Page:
In this month’s edition of the Day in the Life series, summer student Samara takes us along as the field crew carries out lake sampling, where they monitor local lakes for invasive mussels early life forms. The view isn’t bad, right?
The highlight of this week was installing the Zebra and Quagga Mussel substrate samplers and performing mussel veliger surveys on Birkenhead Lake and Gates Lake. In order to carry out the surveys, a number of things had to be prepared or calibrated, such as: a calcium meter, secchi disk, and pH pen to test water quality, a long net attached to a cod piece and long string, and cleaning supplies like vinegar and bleach to disinfect contaminated equipment.
The sampling was done by lowering the net and cod piece into the lakes at least 3.6m deep and 1m above the lake bed; once lowered to this position the net stays in place for 60 seconds. After this period of time, the net was towed up at a constant velocity out of the water, and then quickly dipped back into the water to ensure all sediment and particles that may have attached to the net, had dropped back into the cod piece. Water drained through the cod piece via screens and was rinsed with lake water to trap all particles into the bottom of the cod piece. The concentrated sample was poured into a sample bottle; this was repeated for a total of 4 times. The samples collected could potentially contain Zebra or Quagga Mussel veligers (microscopic mussels in larval form).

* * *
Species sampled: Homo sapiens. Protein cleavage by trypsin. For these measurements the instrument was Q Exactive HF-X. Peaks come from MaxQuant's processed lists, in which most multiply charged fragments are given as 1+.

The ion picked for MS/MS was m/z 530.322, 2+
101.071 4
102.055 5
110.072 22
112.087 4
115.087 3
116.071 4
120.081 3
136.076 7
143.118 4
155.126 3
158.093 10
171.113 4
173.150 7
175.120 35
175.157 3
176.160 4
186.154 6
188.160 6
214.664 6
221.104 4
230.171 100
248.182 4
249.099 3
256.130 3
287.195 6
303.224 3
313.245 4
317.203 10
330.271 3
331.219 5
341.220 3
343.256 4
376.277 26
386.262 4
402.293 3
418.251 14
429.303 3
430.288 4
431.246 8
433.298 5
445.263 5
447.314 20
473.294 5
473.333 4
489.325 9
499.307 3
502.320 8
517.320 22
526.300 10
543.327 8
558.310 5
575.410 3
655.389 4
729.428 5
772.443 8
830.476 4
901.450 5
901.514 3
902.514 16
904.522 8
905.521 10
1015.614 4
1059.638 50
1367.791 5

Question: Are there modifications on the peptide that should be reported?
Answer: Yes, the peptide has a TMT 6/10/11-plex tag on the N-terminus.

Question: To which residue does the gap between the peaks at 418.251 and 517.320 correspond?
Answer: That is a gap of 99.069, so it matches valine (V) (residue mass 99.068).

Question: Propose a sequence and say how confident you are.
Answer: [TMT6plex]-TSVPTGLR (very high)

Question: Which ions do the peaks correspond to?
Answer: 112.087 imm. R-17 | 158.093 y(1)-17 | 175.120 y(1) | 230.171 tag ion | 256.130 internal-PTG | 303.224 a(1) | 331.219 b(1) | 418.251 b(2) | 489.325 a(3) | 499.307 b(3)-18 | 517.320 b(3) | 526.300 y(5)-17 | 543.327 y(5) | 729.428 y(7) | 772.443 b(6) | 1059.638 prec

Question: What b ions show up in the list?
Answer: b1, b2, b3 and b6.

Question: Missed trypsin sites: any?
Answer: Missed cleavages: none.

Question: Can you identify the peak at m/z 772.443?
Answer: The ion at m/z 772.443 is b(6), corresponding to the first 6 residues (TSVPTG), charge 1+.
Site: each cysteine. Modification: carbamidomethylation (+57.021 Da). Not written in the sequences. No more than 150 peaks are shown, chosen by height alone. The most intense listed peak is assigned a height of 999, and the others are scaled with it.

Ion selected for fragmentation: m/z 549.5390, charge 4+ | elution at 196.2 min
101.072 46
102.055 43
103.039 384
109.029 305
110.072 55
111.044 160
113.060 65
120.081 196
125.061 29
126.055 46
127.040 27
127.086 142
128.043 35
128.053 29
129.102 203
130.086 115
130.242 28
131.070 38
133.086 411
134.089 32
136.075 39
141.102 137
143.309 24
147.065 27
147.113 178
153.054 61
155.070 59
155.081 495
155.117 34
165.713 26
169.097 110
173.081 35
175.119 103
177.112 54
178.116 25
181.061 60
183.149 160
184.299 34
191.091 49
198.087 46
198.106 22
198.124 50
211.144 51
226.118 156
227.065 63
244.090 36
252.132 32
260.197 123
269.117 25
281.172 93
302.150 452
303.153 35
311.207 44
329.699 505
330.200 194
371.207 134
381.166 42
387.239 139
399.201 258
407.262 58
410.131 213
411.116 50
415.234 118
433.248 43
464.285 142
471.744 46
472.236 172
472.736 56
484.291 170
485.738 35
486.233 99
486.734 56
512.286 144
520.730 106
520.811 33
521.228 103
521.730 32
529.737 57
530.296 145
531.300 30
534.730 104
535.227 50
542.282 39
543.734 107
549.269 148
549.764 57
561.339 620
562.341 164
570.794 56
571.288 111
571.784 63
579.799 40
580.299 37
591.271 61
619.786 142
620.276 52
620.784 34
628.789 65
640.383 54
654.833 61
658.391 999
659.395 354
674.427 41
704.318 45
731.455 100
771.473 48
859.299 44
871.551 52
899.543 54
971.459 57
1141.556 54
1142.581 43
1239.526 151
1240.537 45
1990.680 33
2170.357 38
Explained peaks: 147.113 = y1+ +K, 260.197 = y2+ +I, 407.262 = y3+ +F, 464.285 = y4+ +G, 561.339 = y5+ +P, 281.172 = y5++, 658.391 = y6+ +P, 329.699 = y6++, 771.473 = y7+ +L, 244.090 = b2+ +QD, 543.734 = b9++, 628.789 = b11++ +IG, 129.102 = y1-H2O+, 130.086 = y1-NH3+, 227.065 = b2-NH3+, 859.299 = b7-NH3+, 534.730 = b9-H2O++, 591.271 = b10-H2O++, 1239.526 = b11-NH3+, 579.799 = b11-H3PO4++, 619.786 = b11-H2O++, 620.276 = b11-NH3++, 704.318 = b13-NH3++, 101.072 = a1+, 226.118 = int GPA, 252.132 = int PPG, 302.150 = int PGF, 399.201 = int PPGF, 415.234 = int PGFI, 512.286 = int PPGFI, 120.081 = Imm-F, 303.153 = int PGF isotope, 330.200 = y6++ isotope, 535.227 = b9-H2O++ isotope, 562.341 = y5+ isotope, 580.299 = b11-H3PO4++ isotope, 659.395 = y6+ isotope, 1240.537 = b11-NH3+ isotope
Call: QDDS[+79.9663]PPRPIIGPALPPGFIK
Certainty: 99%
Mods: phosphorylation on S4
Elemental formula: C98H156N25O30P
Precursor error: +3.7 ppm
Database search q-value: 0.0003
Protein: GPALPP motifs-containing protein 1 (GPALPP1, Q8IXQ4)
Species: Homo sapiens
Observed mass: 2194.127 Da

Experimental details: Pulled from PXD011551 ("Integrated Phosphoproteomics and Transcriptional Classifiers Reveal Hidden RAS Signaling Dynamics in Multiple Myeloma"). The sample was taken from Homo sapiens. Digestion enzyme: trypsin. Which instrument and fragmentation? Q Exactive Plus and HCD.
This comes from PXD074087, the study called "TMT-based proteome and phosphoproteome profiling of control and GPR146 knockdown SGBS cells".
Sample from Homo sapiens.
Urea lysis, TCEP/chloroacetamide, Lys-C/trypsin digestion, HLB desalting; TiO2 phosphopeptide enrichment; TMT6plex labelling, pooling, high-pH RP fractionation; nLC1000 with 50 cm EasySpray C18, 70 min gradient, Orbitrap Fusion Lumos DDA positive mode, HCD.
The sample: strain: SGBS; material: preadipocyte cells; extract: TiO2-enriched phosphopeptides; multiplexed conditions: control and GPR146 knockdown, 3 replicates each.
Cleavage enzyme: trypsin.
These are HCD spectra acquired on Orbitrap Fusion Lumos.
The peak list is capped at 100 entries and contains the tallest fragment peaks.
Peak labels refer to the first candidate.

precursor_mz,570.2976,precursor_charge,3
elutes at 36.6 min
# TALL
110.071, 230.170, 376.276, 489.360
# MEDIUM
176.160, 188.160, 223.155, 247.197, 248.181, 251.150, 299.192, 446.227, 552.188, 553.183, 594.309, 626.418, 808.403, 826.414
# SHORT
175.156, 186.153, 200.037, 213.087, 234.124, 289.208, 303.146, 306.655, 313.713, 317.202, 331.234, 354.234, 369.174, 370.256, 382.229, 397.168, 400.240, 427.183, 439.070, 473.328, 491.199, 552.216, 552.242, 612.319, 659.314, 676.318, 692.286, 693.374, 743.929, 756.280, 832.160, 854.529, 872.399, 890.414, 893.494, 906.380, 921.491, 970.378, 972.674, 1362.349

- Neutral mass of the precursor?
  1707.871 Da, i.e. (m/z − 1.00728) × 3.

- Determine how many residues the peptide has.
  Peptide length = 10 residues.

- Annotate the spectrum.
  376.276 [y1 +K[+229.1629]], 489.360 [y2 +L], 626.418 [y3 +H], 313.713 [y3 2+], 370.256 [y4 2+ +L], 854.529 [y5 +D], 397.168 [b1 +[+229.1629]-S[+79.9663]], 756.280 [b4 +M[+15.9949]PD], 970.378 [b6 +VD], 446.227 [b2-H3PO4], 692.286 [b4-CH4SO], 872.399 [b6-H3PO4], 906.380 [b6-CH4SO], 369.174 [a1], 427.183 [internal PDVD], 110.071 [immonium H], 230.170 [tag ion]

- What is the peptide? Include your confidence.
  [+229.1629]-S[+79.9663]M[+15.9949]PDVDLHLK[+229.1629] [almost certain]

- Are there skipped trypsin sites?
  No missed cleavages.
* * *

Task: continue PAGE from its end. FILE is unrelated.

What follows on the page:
This process had to be done via kayak as the depth from the dock was not deep enough. After sampling, water quality testing was done and samples were preserved for testing. Next, the equipment was sterilized to ensure we did not spread aquatic invasive species or invasive mussels from potentially contaminated lakes into non-contaminated lakes via sampling gear. This process from start to finish, although time consuming, was interesting and enjoyable. It was much different than what we typically do in the field.
We also installed two substrate samplers to the Birkenhead Lake dock. One of these will be checked monthly, and the other will be checked at the end of the season. They will be monitored for juvenile and maturing mussels simply by eye. Hopefully we don’t see any mussels on these samplers, however it will be interesting to see what else begins to grow on these apparatuses.
SSISC would like to thank the Community Foundation of Whistler for its grant that allowed to employ Samara all summer.